Bicycling getting better around Tempe campus

Students biking to and from campus will be getting a little help from the city of Tempe in the near future.

Tempe City Council is looking to make the roads safer for bicyclists, meaning safer roads for students as well. Tempe City Councilmember Kolby Granville said Tempe is the 17th most bicycle-friendly city in America.

ASU has many students that bike to and from class, and Rural Road is a popular street with which many of are familiar. Rural Road is not only one of the most biked roads on campus but in Tempe as well.

“Rural Road does not have bike lanes but is a heavily biked road,” Granville said. “It makes that stretch of Rural, from Broadway to ASU, the most dangerous mile to bike.”

There are no specific plans yet for Rural Road, but the council has other plans finished around Tempe to make biking safer.

“We just put a protected bike lane on Priest (Drive)," Granville said. "It’s a physical vertical divider for a 1-mile stretch."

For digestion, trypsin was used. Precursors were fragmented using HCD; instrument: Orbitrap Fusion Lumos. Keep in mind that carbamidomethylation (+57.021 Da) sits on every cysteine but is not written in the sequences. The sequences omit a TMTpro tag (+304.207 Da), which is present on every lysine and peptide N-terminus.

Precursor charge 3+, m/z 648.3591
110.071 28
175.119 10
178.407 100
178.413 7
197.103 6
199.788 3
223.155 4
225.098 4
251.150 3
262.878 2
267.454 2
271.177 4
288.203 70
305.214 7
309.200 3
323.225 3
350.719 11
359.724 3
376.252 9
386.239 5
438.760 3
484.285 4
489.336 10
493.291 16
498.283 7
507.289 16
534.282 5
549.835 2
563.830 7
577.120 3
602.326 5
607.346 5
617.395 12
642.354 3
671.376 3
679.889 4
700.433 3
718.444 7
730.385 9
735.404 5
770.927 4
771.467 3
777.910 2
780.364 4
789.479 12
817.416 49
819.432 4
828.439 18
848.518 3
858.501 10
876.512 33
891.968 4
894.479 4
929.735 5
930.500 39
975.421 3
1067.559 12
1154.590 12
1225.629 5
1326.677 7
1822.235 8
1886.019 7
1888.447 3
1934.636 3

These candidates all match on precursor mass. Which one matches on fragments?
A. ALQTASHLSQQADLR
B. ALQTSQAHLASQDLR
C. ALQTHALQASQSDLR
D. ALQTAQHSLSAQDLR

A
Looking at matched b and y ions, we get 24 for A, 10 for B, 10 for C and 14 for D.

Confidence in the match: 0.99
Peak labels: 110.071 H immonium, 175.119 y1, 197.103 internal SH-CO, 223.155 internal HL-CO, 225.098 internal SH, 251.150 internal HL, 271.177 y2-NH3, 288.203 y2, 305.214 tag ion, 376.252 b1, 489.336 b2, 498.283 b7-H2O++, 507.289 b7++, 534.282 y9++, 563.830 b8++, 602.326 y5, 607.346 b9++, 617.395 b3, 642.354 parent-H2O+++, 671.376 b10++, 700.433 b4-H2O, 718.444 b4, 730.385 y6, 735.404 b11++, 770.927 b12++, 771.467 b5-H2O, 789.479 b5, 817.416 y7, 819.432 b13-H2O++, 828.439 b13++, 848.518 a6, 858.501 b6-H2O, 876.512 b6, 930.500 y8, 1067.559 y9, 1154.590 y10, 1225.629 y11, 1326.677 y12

Granville said there is also a project on University Drive, west of Mill Avenue. The equivalent of a rumble strip is put between the car and bike lanes. Cars will feel the wheel going over something if they swerve in the bike lane.

Granville also said light reflectors separating bike lanes from car lanes and a bicycle boulevard are other considerations to make the city more bike friendly than it already is.

Students who bike to class appreciate what the city is doing by making the roads safer for them to ride. Art sophomore Celeste Trevino has never had an accident while riding her bike to class.

Trevino said she stays off campus down Apache Boulevard and has to bike through Rural Road to get to class. She said she enjoys her ride on her baby-blue beach cruiser to class but is always thinking safety first.

“It’s definitely the part of my bike ride where I start to focus so I don’t crash or get hit,” Trevino said.

Digital culture sophomore Peter Fernando bikes on Rural Road often, but he said luckily it isn’t when there is much traffic.

“I've seen how easily accidents can happen, and it's scary," Fernando said. "People driving sometimes just don't pay attention like they should and s--- happens, you know?”

Fernando likes the steps the city is taking to become more bike friendly and even believes it will encourage more people to bicycle around.

“I think that it’s cool. It's good to make biking easier and safer, so more people will want to do it. It's better for the environment,” Fernando said.

Reach the reporter at william.a.parker@asu.edu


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